Today, I am honored to have a very special guest at Eating YA Books, Hélène Boudreau, the author of Real Mermaids Don't Wear Toe Rings, (read my review) a charming and funny look at a middle school girl who suddenly finds out that she is a mermaid. One of the many things I enjoyed about this book was the wonderful relationship Jade and her father had, and I asked Hélène to talk about fathers in books.
Dad’s the Word!
(A look at fathers in middle-grade and young adult literature)
by Hélène Boudreau and friends
Some of my favorite scenes to write in Real Mermaids Don’t Wear Toe Rings were the ones between my main character, Jade, and her dad. Jade’s dad is a mixture of nerdy and affable; your all around adorable good guy who means well even though he sometimes may get things farcically wrong—especially where his puberty-addled/ newly-betailed daughter is concerned.
This got me thinking about some of my favorite dads in middle grade and young adult fiction. There’s the jovial Mr. Weasley in JK Rowling’s Harry Potter and the determined inventor, Mr. Yelnats, in Louis Sachar’s Holes. Flipping the coin, there’s Burl’s abusive father in Tim Wynne-Jones’ The Maestro and Jenna’s desperately misguided dad in Mary E. Pearson’s The Adoration of Jenna Fox.
What makes these particular characters memorable? Appealing? Distasteful? I asked these questions to several middle-grade and young adult writers and readers and these were their answers.
From Becky Levine: author of The Writing & Critique Group Survival Guide
* Myron Krupnik in Lois Lowry's Anastasia books: Myron--he just cracks me up. Anastasia emotes and he makes all the WRONG suggestions, and she emotes more. Probably just brilliant Lowry writing makes him real and layered, not perfect, with just a few words.
* Pop in Steve Kluger's My Most Excellent Year: Pop is the ultimate in supportive, with his own agenda, but listens and gives enough freedom. Plus Pop can't let a school project pass without overkill. Teachers flinch (with smiles) when they see him coming.
I guess for both, the authors hit ‘Love With Comedy’ right on the nail.
From Kristin Tubb: Author of Autumn Winifred Oliver Does Things Different and Selling Hope (2010)
* Ramona's dad in Beverly Cleary’s Beezus and Ramona: He understands and appreciates the differences in his girls.
From Jennifer Joseph:
* Uncle Alec from Louisa May Alcott’s Eight Cousins/ Rose in Bloom: Uncle Alec was a great influence on Rose. He helped her get healthy, encouraged studies at a time when it wasn't proper for girls to learn about things such as physiology and ensured she was not a silly girl who spoiled her fortunes.
* Pa from the Little House books by Laura Ingalls Wilder: Pa was a kind man who worked a ton but still made time for his daughters. He's a good man and helps others.
* Mr. Weasley from JK Rowling’s Harry Potter: Mr. Weasley rocks, especially as a dad to so many kids. He welcomes Harry into the family, he is stern when he needs to be but is also one of those dads who can be your friend and joke around. He cares a great deal for his entire family.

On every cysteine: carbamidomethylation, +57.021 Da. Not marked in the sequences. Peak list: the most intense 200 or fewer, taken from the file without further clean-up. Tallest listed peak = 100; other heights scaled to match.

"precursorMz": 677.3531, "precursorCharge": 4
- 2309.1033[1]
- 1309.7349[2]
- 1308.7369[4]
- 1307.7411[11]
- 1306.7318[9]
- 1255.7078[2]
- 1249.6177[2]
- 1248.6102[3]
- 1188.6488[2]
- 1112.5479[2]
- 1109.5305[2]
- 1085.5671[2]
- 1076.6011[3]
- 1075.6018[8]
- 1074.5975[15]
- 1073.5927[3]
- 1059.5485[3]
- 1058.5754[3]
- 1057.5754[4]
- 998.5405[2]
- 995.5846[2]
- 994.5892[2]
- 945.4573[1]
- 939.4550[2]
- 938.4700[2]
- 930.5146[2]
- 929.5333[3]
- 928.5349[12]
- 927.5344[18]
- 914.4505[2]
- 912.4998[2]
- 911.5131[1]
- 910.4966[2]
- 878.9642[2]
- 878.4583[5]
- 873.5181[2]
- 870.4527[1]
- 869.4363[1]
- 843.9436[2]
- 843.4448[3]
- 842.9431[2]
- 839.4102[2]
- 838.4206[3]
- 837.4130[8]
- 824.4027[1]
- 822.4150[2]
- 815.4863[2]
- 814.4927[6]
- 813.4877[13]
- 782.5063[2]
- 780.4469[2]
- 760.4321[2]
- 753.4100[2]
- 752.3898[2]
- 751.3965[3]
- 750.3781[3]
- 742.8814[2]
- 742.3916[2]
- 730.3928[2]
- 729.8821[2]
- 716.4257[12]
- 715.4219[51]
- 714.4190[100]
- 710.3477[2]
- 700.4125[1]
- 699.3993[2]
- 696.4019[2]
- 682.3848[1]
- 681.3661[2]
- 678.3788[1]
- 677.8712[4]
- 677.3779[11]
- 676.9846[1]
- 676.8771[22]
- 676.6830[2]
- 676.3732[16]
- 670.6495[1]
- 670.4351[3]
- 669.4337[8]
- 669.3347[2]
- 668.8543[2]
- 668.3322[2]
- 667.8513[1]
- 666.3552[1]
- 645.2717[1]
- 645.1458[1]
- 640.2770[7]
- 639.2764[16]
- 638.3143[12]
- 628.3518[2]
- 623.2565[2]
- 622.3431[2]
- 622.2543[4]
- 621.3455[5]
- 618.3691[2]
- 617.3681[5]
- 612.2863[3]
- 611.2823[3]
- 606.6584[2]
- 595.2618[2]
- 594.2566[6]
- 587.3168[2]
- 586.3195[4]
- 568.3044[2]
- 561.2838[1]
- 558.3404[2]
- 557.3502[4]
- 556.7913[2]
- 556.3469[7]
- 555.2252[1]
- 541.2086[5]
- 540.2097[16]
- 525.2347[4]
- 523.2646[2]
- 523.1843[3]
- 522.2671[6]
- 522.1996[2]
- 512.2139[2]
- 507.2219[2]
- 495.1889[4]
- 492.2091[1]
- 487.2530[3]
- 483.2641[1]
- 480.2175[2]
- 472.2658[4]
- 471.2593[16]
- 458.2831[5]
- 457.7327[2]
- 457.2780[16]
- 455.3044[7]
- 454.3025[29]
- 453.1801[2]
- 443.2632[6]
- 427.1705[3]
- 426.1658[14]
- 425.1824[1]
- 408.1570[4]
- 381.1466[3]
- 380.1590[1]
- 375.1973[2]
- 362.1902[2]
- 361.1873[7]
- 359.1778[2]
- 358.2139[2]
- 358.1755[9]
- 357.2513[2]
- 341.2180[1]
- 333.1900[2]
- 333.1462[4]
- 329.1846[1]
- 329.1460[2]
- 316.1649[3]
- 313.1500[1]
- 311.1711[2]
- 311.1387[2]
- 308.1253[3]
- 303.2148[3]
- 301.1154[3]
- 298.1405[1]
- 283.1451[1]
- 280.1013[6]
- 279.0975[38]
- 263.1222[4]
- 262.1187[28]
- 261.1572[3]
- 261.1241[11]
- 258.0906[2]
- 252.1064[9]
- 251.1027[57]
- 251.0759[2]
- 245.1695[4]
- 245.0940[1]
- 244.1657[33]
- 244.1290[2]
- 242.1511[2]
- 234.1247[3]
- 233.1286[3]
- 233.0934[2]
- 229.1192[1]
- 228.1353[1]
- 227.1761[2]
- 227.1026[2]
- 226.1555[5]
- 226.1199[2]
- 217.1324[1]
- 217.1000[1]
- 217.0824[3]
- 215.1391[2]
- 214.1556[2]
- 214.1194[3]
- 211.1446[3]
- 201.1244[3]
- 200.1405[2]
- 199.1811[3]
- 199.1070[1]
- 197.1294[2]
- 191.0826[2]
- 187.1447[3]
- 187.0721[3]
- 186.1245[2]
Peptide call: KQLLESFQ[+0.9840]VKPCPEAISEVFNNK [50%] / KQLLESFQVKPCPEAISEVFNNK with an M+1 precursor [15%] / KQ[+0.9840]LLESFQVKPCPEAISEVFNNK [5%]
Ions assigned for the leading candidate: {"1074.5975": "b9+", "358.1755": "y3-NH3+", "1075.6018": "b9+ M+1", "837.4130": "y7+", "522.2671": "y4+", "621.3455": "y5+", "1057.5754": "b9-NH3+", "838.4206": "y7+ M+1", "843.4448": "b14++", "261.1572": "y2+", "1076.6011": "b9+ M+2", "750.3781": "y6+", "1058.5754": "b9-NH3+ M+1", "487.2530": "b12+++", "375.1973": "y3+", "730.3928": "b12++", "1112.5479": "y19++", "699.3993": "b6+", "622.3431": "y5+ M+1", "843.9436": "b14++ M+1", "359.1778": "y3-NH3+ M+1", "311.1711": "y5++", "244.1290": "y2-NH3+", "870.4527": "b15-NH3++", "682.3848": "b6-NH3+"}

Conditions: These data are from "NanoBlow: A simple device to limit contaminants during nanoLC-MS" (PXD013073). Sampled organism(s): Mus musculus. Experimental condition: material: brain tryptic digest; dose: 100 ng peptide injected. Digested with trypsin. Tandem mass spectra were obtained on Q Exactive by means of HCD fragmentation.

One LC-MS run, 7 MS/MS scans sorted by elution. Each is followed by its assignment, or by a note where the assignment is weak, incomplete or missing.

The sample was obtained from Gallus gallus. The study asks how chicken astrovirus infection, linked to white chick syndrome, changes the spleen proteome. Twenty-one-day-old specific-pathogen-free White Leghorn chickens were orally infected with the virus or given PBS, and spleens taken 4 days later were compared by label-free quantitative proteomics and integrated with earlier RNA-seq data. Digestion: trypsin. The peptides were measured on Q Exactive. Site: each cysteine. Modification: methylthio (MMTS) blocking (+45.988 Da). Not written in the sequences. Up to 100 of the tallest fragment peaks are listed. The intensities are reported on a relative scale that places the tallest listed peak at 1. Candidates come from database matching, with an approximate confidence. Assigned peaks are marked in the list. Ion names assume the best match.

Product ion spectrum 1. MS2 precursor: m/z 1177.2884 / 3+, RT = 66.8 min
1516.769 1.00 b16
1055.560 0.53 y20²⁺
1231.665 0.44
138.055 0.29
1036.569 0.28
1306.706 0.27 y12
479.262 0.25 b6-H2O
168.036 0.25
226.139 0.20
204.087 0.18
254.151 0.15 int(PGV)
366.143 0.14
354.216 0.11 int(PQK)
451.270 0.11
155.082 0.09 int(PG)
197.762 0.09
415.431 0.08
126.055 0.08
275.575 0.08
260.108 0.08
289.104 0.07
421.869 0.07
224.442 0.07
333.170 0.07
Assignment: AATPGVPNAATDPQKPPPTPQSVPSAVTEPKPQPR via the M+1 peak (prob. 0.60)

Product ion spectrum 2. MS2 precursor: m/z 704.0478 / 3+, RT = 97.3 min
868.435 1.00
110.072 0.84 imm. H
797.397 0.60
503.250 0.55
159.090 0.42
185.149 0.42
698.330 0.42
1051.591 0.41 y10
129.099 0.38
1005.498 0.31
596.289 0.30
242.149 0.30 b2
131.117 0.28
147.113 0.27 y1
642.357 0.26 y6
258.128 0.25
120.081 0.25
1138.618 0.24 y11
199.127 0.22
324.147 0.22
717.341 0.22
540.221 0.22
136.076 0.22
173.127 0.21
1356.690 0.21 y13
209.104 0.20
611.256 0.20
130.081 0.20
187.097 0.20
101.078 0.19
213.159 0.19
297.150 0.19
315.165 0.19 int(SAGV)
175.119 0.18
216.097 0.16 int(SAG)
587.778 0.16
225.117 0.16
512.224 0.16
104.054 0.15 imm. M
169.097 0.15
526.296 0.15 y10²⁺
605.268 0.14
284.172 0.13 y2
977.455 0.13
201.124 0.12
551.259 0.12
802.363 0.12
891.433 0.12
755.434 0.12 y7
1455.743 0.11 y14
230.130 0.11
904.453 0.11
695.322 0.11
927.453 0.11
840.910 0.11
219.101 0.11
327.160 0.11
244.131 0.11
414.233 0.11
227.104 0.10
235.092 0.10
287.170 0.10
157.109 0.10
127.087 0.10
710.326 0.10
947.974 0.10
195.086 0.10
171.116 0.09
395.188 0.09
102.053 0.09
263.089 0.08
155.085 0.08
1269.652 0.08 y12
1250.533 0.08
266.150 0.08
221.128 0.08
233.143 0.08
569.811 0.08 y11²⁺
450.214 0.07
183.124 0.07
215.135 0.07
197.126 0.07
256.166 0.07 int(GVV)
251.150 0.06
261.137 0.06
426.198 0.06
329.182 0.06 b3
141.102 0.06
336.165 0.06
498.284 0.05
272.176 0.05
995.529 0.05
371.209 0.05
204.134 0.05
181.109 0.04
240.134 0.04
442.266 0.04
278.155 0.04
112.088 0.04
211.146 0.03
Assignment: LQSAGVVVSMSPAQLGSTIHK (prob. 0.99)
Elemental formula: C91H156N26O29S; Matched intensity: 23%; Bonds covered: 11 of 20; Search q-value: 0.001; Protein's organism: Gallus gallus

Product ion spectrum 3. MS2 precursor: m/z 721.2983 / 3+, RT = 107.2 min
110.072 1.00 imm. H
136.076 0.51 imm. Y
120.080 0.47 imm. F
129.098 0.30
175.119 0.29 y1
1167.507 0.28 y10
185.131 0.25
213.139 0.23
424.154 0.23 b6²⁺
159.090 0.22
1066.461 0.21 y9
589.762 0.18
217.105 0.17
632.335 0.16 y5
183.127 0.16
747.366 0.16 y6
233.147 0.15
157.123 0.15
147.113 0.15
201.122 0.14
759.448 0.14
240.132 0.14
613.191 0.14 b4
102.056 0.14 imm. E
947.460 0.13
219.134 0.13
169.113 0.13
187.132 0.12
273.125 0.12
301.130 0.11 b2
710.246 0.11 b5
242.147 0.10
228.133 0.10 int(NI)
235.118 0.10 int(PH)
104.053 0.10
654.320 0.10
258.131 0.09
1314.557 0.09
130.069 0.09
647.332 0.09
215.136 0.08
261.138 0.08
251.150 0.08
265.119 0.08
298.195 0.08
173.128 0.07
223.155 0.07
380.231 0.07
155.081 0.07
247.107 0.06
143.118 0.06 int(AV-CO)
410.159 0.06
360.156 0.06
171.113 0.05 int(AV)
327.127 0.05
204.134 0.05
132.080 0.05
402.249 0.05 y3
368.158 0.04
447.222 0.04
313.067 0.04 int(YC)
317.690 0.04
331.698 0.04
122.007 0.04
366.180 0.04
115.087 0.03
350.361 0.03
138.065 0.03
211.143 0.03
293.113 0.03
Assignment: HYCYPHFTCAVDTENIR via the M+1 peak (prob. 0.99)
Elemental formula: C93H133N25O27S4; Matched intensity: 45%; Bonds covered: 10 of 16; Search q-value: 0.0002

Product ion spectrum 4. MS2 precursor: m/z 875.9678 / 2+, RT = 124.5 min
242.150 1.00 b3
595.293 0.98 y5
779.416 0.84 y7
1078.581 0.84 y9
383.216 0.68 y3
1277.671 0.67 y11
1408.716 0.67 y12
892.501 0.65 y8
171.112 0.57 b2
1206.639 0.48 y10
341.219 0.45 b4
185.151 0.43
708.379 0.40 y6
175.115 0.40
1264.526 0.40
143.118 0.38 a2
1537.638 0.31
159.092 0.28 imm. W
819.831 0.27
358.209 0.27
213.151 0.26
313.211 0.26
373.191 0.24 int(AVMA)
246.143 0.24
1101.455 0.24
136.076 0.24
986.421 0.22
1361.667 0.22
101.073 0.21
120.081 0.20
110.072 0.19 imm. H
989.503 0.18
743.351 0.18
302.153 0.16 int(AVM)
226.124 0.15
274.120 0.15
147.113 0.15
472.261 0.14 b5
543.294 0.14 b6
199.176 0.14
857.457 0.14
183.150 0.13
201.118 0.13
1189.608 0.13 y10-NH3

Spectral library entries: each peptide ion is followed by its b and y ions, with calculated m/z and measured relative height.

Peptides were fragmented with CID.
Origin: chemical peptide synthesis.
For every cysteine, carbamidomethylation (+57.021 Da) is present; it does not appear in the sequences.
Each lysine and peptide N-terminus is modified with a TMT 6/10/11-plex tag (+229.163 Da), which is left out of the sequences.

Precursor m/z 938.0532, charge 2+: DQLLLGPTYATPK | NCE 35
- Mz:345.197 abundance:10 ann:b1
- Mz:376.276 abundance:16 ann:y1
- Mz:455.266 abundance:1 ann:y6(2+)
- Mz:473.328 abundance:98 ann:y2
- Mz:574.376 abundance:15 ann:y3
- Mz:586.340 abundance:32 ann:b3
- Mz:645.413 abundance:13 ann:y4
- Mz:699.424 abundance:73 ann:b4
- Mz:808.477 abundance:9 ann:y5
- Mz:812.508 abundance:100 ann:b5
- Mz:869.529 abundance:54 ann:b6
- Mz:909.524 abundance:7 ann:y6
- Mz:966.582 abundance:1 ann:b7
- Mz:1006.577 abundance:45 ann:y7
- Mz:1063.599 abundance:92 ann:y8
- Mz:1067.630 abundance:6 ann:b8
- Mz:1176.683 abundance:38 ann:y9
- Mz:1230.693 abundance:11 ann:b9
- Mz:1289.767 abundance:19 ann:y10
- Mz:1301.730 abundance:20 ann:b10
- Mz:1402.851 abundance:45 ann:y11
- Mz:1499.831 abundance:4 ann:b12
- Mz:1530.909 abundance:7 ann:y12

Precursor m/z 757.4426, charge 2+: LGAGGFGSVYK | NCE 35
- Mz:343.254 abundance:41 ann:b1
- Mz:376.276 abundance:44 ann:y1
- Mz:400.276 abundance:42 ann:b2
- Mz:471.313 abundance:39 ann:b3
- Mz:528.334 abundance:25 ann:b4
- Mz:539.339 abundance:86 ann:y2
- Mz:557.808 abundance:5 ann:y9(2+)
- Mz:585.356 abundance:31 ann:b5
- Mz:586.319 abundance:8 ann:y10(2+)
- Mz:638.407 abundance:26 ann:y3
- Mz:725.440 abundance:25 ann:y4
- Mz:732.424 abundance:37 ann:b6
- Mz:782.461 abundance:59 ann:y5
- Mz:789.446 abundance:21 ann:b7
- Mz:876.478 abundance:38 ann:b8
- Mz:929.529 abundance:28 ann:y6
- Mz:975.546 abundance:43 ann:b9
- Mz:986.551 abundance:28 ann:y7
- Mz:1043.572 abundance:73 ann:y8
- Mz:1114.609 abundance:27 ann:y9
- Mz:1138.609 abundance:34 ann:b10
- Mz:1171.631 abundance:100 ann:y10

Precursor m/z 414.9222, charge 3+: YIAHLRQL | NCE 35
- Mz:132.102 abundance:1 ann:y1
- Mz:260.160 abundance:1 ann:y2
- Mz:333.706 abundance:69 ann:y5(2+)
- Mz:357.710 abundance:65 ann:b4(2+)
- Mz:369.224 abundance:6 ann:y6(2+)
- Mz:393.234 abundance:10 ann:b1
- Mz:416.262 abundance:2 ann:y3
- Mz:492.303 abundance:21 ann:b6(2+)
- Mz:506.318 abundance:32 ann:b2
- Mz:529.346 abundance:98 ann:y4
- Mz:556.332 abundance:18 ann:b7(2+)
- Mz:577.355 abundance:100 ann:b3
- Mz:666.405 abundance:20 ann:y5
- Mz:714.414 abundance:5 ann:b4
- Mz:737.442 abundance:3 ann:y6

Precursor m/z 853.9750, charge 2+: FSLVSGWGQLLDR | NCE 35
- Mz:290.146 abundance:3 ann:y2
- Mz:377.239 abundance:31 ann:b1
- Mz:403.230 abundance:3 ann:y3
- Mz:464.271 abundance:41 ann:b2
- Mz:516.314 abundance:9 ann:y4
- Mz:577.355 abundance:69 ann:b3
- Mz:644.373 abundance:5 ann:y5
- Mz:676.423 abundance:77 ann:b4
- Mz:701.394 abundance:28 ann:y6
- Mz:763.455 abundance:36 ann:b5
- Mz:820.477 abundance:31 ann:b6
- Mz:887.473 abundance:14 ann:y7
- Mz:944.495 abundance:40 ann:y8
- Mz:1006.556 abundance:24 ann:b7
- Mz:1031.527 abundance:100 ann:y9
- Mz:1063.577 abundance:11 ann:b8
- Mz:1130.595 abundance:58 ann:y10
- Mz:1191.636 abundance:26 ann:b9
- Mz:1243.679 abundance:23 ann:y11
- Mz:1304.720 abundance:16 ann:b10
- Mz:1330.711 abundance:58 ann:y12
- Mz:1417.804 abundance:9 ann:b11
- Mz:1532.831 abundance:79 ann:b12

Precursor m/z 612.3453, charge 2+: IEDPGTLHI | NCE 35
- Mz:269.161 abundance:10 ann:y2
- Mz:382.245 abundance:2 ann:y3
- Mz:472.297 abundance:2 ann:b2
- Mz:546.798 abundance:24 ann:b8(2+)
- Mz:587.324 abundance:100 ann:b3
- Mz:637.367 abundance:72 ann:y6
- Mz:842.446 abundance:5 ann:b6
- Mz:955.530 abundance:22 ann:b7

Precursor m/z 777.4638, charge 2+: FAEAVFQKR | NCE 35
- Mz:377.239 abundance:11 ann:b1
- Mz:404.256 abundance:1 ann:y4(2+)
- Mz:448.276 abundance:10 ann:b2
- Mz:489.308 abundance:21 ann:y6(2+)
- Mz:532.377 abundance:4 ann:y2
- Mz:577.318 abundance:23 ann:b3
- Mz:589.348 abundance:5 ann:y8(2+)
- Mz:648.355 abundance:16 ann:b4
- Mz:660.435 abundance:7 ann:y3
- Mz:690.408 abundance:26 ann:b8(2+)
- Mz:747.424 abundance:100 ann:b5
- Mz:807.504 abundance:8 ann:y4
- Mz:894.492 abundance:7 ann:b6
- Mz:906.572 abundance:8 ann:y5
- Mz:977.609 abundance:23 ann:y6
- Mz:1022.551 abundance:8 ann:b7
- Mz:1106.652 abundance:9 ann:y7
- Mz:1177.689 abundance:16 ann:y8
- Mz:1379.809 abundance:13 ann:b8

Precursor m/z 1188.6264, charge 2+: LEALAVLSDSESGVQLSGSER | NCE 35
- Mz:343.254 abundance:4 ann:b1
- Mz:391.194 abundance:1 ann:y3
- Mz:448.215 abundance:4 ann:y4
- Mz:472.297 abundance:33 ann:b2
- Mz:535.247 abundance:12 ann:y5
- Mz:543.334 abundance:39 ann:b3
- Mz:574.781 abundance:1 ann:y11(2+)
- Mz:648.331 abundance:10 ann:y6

From Miranda Kennealy: author of Score (fall 2011)
* Loved the dad in A. S. King’s Please Ignore Vera Dietz: Dad tried hard to protect his daughter from his mistakes, and even though he was flawed, he loved Vera and grew along with her.
* Hated the dads in Revolution and A Northern Light by Jennifer Donnelly: Hated the dad in Revolution because he rarely listened and liked to ignore problems instead of confronting/helping with them.
* Northern Light: Dad didn't listen to MC. I can't stand parents who don't listen, because why would kids speak up when it really matters?
From James Alfred McCann : author of Rancour and Flying Feet
* The dad in Acceleration by Graham McNamee: The only dad I've ever thought was well-written was in Acceleration by McNamee. They were a lower class family, both mom and dad did shift work, *and yet* the dad was not abusive or on drugs. In fact, the relationship between the son, mom and dad was very healthy and yet the story still carried with suspense and drama.
From Melody Delgado Lorbeer:
* My favorite Dad in middle-grade fiction is Opal's Dad in Kate Dicamillo’s Because of Winn Dixie: He seems vulnerable and real.
From Michelle Hodkin: author of The Unbecoming of Mara Dyer (fall 2011)
* Valentine Morgenstern of The Mortal Instruments by Cassie Clare for most memorable: He's completely three dimensional, a far cry from the cackling Disney villain. His actions are detestable but you can understand his motivations. And he's also very present in all three books in a very bad way. Impossible to forget.
Hélène Boudreau is the author of Real Mermaids Don’t Wear Toe Rings. She’s never spotted a real mermaid in the wild but the writer in her thinks they are just as plausible as seahorses, flying fish and electric eels.
In a fun promotion for the holidays, Sourcebooks/Jabberwocky is offering signed Real Mermaids Don’t Wear Toe Rings bookplates with proof of purchase. More info HERE.
I want to thank Hélène for this amazing look at "fathers in the word", and I encourage everyone to check out Real Mermaids Don't Wear Toes Rings.
To help you do this, I am giving away a copy of the book. The giveaway is international (or wherever The Book Depository ships). All you have to do to enter is leave a comment answering the question above about fathers. Also make sure to leave your email in your comment so I can contact you. Giveaway ends 1/9.